More Lawyers, Fewer Doctors and Much Worse Health Care
October 25, 2010
Out-of-control medical liability lawsuits have triggered the closure of medical facilities and caused a mass exodus of high-risk specialists such as obstetricians and neurosurgeons from Pennsylvania and other overlawyered states. Patients ultimately suffer, as they face higher prices and fewer options for care, says Lawrence J. McQuillan, director of Business and Economic Studies at the Pacific Research Institute.
- One of eight doctors is hit with a lawsuit each year alleging malpractice.
- The American Medical Association reports that 42 percent of doctors have been sued at least once and 20 percent at least twice.
Most lawsuits are dismissed or result in a judgment for the doctor. But doctors lose even when they win since the average defense cost per trial approaches $100,000.
Doctors don't shoulder these costs on their own. Patients pay higher health care costs and insurance premiums. In addition, they might be subjected to unnecessary and costly tests because wary doctors view them as potential litigants.
- More than nine of 10 doctors admit to practicing defensive medicine.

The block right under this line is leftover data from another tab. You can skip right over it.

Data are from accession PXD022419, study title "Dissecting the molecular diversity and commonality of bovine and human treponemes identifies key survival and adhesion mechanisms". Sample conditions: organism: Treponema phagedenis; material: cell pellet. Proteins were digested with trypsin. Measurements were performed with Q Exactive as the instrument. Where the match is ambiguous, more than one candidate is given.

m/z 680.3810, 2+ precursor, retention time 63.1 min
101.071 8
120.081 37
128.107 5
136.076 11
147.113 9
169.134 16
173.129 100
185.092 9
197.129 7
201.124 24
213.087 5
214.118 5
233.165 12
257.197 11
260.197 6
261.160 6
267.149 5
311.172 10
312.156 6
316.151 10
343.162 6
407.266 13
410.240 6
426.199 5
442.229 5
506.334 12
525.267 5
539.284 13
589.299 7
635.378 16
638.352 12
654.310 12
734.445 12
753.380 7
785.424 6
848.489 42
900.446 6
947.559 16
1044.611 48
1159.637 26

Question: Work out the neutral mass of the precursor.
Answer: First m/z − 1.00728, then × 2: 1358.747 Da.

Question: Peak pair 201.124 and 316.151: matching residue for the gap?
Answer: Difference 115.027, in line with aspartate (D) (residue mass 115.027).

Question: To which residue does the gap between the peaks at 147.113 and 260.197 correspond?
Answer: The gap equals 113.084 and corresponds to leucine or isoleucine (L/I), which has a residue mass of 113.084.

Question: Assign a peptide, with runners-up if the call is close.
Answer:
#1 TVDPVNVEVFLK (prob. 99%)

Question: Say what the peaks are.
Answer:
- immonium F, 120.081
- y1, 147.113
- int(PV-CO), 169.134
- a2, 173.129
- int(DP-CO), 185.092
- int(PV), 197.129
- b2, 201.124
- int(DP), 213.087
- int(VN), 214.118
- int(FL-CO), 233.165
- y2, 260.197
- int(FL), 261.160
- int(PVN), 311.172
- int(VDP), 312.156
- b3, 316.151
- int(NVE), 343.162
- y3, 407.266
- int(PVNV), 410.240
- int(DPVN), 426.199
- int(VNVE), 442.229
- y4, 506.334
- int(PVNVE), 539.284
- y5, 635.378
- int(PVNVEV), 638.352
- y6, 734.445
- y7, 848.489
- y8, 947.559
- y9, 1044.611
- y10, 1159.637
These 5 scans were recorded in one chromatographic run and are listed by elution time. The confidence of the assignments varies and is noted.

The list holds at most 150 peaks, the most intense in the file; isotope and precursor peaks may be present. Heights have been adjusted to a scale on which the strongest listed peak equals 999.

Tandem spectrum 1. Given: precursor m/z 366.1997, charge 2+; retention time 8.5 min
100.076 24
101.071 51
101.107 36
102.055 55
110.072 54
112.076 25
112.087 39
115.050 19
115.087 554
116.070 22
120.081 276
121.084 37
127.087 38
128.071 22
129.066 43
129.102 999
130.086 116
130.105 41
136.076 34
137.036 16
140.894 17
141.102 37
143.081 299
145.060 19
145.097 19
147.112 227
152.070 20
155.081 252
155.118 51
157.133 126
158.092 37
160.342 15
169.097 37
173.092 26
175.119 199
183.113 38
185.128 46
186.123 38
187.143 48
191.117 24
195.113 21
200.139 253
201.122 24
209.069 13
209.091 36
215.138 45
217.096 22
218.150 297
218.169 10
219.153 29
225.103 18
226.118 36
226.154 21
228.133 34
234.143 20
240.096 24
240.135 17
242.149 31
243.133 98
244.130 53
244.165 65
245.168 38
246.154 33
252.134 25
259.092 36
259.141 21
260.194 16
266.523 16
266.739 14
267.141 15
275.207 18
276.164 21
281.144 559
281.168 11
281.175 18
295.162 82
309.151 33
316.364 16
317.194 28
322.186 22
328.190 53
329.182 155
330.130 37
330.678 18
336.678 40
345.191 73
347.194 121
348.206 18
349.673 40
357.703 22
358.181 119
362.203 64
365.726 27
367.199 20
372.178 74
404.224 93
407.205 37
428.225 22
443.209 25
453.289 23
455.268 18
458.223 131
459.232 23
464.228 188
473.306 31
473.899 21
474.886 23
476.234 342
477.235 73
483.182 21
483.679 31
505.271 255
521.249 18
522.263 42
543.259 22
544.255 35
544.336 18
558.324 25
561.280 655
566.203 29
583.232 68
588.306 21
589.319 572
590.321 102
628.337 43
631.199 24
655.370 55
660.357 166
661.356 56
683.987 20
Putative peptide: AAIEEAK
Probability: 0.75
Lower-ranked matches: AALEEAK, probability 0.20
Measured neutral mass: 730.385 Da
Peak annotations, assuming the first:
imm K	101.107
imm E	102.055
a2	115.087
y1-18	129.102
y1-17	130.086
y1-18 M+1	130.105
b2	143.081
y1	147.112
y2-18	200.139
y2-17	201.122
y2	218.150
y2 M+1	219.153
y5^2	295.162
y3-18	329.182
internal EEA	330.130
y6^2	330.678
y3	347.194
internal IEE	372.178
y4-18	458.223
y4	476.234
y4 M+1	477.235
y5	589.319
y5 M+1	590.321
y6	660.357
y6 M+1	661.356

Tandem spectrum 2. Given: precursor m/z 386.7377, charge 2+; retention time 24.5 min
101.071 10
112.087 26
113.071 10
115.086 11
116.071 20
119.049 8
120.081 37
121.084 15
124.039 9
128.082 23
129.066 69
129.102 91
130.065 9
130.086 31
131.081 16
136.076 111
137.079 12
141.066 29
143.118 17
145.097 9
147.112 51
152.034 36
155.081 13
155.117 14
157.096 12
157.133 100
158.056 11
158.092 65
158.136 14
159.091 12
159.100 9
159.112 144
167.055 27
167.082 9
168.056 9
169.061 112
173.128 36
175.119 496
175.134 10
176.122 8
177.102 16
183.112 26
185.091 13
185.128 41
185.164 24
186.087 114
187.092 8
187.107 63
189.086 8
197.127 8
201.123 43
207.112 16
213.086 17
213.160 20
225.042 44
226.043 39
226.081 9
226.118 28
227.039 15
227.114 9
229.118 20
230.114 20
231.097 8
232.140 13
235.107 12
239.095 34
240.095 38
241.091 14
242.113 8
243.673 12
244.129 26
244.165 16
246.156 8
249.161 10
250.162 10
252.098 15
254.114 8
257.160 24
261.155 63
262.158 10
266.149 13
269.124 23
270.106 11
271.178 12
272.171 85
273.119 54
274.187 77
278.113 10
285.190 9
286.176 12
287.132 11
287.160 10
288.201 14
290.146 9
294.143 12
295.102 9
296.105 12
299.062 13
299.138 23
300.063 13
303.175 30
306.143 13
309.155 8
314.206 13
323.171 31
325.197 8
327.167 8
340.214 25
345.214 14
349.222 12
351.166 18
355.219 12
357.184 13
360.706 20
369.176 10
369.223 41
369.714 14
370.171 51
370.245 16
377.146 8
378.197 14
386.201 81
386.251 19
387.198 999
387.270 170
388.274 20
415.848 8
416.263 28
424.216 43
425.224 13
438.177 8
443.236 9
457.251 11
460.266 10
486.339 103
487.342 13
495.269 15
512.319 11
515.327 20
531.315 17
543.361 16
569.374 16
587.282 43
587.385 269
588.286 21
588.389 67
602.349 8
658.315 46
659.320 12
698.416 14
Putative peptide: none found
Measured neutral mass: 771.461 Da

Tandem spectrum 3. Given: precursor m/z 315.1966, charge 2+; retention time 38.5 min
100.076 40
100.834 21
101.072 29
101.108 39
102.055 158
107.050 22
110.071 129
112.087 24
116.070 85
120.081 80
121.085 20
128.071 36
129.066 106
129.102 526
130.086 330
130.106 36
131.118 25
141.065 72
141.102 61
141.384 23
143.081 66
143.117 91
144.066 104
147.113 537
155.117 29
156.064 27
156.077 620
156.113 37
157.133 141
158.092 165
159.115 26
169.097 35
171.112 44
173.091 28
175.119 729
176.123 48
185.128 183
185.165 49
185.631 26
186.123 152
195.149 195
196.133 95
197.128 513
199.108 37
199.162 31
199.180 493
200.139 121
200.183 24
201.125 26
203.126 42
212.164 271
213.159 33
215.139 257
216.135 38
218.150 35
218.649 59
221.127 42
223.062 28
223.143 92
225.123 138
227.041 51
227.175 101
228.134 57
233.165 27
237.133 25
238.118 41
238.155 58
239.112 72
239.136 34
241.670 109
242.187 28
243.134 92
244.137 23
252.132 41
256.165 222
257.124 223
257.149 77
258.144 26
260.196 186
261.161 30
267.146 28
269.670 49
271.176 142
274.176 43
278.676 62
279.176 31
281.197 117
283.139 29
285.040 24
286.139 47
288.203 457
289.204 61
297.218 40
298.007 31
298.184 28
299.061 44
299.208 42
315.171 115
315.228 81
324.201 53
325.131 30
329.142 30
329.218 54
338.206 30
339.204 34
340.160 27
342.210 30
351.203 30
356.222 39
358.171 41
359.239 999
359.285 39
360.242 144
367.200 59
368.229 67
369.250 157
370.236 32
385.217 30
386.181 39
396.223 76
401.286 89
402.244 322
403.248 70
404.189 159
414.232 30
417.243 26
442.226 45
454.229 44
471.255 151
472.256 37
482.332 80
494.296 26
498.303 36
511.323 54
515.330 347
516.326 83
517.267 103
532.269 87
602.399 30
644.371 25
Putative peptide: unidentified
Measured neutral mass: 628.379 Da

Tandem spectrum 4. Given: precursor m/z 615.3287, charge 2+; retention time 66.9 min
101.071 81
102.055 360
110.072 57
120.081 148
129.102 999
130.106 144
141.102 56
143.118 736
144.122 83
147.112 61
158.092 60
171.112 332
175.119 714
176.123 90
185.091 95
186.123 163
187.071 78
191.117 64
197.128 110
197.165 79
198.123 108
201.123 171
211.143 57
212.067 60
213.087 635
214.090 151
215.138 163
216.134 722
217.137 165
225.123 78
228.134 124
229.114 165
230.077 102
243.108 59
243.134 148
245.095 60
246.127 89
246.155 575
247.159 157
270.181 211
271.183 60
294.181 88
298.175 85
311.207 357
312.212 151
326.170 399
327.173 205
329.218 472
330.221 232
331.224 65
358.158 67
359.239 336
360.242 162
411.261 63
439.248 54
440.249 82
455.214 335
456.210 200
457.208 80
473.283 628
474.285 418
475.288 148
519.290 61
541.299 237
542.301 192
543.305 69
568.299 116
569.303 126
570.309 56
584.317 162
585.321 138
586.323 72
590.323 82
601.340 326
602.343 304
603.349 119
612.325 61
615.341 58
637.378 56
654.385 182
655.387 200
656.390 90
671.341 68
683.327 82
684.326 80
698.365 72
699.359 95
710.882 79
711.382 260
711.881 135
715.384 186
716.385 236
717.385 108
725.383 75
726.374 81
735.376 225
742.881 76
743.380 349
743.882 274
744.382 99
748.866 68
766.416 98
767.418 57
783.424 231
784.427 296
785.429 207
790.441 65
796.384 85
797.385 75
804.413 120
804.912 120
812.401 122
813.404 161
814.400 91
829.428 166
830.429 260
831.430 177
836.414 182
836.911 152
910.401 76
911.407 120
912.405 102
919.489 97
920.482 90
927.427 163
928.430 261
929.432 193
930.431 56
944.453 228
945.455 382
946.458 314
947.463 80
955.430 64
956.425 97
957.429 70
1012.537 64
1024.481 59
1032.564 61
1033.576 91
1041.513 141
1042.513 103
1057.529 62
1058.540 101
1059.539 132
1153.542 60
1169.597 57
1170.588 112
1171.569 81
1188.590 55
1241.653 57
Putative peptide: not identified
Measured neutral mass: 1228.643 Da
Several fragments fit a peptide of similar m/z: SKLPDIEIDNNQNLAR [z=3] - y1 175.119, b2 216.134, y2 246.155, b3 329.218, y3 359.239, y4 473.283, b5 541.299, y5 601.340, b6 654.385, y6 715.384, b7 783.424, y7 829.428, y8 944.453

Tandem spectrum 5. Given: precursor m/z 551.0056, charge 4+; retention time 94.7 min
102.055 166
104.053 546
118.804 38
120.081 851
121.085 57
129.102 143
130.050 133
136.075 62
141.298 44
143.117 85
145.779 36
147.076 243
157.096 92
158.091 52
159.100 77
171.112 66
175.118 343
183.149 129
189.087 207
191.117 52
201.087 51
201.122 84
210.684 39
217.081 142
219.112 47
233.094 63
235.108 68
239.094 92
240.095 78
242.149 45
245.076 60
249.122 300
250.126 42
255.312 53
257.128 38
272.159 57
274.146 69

- Younger doctors are more likely to do so than older doctors because protecting oneself against litigation has become a standard part of medical training.
- Defensive medicine also drives up health care costs, adding $191 billion each year to the nation's health care bill.
Stanford University economist Daniel P. Kessler and Brookings Institution scholar Mark McClellan found that a package of simple reforms, including a cap on noneconomic damage awards, would reduce annual medical expenditures by 5 percent to 9 percent without adverse effects on patients.
Source: Lawrence J. McQuillan, "More Lawyers, Fewer Doctors and Much Worse Health Care," Washington Examiner, October 20, 2010.
Browse more articles on Health Issues